Tell us a little about yourself…
I am 43 years old, have 3 kids and a busy work schedule. I have an obsessive personality at whatever I commit myself to. I started running in 2007 based on the doctor’s recommendation for high cholesterol. I was athletic thought my life playing tennis, hockey soccer and swimming, but did not like running as a sport. Once I started running, I worked on the treadmill. 1 mile, 2 miles, 3 miles – “wow, look at the calories I burned in 3 miles” (as tracked by my pod in my Nike sneakers to my iPod. Then I went outside and a whole new world opened up. I was living in NYC and met these Ethiopian runners in Central Park and joined them on their “slow” days. When I say “slow days” they really were slow. They were in full track suits and took step by step, mechanically, slowly and only on the grass, We did this 3 days a week. I remember 2 funny things. First, if we were to run for 90 minutes, the second the watch read 1:30:00, they stopped in their steps and the running was over. Wherever in the park we were. Then we needed walk back to our starting point. Second, on the days that were not grass, slow days, they were speed and tempo workouts. On these days, we said “hello” when we met and “goodbye” at athe end of the workout. I did not see them for the entire workout. I was in love. I I ran and ran and ran. But I could not just run, I needed to run a lot. I quickly grew my mileage to 80-100 miles per week. Running became a passion and also yes, an obsession. It also became a meditative, healing state for me. The sound of the dirt beneath my feet or the snow on the ground as my lungs opened and filled with more air, the birds soared threw the sky and the leaves fell off the trees in Central Park was purely meditative. It was also a stark contrast to what was just a few blocks away, screaming horns, smelly street, rude people and a competition for anything you wanted or needed. NYC is not a place for me. I am not the kind of person who wants to rush for a seat on the subway or better yet, be delighted that it’s an old lady vying for the same seat. Running was mine. It was not for my work, it was not an errand I needed to run or a chore to do. It was not another children’s birthday party that we needed to drag our kids to. It was mine and I loved the transcendental state I felt when doing something I was beginning to love so much.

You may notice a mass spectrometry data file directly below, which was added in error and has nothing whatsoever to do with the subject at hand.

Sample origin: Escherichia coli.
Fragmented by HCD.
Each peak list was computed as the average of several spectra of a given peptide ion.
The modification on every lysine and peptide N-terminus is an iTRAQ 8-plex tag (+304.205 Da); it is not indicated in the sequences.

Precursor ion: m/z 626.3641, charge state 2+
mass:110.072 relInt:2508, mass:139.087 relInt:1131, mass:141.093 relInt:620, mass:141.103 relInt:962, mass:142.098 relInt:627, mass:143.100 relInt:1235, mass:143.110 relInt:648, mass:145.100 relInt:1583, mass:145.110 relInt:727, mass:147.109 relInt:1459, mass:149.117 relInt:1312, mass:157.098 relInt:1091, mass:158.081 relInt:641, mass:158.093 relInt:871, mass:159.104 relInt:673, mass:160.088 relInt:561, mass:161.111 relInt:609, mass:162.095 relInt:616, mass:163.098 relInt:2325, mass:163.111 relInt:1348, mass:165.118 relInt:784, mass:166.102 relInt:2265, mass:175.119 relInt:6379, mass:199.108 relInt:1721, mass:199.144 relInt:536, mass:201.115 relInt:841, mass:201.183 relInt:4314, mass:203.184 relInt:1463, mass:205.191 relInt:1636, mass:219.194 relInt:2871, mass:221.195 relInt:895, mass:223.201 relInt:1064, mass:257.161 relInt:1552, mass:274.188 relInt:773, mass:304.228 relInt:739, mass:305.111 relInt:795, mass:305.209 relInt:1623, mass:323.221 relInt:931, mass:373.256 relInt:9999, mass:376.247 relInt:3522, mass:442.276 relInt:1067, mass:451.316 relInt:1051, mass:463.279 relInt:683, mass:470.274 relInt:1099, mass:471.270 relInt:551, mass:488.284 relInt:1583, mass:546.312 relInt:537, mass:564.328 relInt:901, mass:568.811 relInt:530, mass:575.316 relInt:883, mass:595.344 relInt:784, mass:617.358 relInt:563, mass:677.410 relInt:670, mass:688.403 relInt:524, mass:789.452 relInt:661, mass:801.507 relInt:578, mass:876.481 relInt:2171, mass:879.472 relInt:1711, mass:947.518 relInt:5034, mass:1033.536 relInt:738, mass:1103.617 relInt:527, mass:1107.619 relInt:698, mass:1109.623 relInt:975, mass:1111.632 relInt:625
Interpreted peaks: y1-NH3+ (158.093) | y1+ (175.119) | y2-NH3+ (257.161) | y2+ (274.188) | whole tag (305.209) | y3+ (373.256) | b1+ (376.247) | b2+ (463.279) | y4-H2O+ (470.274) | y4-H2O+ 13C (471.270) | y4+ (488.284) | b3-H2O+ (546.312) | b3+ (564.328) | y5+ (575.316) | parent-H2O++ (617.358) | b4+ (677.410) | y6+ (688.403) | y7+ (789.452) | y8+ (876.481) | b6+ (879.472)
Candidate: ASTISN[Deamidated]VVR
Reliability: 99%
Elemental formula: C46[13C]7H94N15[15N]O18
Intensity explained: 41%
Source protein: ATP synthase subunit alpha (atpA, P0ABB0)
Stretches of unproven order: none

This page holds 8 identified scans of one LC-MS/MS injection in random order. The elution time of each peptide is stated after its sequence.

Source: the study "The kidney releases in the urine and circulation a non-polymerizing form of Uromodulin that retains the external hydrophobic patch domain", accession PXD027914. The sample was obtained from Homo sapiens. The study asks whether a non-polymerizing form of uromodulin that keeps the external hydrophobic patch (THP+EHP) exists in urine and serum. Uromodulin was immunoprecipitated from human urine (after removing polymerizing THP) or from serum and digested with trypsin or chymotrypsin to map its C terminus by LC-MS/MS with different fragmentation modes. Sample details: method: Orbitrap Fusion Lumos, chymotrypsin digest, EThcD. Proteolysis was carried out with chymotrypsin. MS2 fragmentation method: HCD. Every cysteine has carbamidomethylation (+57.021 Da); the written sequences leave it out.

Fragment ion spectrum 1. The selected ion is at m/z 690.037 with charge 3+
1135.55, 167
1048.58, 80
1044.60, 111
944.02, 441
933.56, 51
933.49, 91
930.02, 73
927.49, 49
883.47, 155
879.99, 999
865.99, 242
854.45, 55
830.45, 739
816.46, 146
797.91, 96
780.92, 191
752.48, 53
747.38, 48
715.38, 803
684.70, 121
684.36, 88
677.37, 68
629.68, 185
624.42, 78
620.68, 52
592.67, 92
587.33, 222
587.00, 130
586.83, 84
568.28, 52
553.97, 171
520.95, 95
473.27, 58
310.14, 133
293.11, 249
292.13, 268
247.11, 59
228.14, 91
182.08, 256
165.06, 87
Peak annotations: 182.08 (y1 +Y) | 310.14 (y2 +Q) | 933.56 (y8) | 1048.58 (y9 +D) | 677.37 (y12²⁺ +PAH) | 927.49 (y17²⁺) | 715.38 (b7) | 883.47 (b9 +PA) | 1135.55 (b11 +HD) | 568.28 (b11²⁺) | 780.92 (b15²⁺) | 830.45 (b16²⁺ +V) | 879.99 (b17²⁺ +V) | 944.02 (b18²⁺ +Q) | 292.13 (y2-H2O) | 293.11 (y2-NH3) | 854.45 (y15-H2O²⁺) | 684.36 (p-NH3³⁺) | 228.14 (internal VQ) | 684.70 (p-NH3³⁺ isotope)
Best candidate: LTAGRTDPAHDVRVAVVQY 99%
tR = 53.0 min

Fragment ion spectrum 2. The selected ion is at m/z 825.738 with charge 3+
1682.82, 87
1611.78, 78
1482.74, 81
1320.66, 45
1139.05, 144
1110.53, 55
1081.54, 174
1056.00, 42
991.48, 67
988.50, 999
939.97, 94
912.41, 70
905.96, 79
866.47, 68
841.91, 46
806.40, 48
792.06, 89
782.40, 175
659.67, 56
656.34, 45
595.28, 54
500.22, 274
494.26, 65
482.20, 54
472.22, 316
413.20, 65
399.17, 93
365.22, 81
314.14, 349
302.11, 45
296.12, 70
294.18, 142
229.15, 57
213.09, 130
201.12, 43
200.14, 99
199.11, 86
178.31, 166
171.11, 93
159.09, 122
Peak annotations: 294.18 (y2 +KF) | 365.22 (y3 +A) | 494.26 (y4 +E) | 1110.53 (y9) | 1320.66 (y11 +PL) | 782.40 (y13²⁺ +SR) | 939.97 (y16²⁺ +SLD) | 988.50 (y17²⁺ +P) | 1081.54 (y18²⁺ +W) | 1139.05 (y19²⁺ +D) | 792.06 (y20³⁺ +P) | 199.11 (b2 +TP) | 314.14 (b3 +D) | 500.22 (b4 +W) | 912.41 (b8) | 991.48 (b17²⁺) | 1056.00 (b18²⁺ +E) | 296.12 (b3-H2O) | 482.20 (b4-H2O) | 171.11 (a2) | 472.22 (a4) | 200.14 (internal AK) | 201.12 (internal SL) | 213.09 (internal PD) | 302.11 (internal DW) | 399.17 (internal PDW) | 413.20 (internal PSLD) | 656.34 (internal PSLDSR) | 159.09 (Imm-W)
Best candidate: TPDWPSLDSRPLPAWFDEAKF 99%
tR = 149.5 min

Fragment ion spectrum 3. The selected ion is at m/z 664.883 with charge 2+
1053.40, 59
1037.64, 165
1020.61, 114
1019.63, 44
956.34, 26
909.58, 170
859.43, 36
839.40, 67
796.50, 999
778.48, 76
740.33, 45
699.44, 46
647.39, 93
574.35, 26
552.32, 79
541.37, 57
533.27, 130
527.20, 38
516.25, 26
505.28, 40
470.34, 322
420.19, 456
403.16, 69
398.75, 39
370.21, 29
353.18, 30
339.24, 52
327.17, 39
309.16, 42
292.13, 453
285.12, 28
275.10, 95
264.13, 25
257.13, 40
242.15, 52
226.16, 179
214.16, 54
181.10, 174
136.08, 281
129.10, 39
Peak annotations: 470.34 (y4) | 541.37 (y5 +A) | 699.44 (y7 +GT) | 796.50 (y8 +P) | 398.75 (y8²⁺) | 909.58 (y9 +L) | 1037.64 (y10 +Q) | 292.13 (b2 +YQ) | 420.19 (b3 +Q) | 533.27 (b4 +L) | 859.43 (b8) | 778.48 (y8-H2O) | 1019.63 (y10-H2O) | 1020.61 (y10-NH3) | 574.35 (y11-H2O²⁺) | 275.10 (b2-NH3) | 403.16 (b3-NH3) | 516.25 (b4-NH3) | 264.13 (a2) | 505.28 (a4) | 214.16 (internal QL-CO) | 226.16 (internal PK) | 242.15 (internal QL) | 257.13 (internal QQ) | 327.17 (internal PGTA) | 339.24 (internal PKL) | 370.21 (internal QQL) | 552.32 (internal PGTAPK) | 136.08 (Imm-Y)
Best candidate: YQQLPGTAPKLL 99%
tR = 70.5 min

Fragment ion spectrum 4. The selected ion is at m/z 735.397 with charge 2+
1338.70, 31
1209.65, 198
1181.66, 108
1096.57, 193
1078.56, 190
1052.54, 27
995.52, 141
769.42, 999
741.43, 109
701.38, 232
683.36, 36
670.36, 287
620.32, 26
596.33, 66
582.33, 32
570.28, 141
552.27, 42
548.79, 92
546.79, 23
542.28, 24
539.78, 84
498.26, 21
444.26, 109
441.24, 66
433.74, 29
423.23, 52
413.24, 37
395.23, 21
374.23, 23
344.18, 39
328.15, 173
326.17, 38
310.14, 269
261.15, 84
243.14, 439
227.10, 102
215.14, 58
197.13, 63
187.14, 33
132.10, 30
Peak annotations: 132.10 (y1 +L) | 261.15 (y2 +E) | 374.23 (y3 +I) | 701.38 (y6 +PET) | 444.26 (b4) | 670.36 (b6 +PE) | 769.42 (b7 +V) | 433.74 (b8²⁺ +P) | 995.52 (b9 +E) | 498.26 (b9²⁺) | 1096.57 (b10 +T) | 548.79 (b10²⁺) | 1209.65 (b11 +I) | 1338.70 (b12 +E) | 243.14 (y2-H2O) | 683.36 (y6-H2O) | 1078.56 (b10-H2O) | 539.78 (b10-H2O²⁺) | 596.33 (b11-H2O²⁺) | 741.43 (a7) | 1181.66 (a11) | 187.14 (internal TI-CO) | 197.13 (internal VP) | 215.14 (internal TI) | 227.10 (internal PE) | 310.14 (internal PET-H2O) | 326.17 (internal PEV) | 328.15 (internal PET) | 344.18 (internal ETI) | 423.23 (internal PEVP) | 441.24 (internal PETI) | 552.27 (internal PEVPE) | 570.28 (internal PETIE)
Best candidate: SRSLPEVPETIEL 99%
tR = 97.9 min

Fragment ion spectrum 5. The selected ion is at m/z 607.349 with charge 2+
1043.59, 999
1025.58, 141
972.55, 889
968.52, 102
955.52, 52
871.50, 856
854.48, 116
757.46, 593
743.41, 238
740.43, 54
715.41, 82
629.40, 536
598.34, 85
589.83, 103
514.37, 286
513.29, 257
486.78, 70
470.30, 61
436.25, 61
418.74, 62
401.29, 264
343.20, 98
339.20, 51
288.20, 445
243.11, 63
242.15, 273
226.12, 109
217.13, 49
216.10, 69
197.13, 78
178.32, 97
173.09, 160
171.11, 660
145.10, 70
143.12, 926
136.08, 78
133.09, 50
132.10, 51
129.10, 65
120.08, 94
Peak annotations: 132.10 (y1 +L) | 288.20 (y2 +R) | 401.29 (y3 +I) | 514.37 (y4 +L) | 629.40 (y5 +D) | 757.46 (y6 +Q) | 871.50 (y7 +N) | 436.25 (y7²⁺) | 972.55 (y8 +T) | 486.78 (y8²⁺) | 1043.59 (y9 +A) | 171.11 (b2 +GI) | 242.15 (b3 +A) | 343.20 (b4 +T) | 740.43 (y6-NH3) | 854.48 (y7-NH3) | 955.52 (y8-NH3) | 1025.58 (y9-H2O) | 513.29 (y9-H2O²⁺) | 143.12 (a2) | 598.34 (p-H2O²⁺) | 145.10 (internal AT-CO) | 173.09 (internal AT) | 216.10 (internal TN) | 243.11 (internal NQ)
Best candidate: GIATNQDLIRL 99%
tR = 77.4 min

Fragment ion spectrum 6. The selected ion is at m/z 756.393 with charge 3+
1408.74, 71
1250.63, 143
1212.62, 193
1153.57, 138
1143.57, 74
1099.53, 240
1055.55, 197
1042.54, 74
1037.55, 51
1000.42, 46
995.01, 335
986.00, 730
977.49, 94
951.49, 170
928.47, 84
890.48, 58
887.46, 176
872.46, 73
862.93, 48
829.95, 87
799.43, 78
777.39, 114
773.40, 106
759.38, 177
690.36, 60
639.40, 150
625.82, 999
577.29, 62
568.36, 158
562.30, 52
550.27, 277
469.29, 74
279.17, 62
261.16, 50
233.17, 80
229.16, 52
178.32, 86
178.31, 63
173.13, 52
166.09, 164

Please list your favorite races and PR’s
I have bunch of races I love:
First, would be Honolulu Marathon. I ran it for the first time in 2008 and ran a 3:27:50. This was my first marathon and only 8 months after I started to run. This made me feel a real sense of accomplishment. Honolulu Marathon continues to be a favorite because it is home and I love having my kids roll out of bed and wait for me on Kahala Ave and jump up and down when they see me.
Second, would have to be the Illinois Marathon. I ran it in 2009 and while it was not a nice race to run, it was a milestone as it was my BQ race. I ran a 3:09:00 race and I felt really good about that. I was a bit dizzy though as the race had 60+ turns.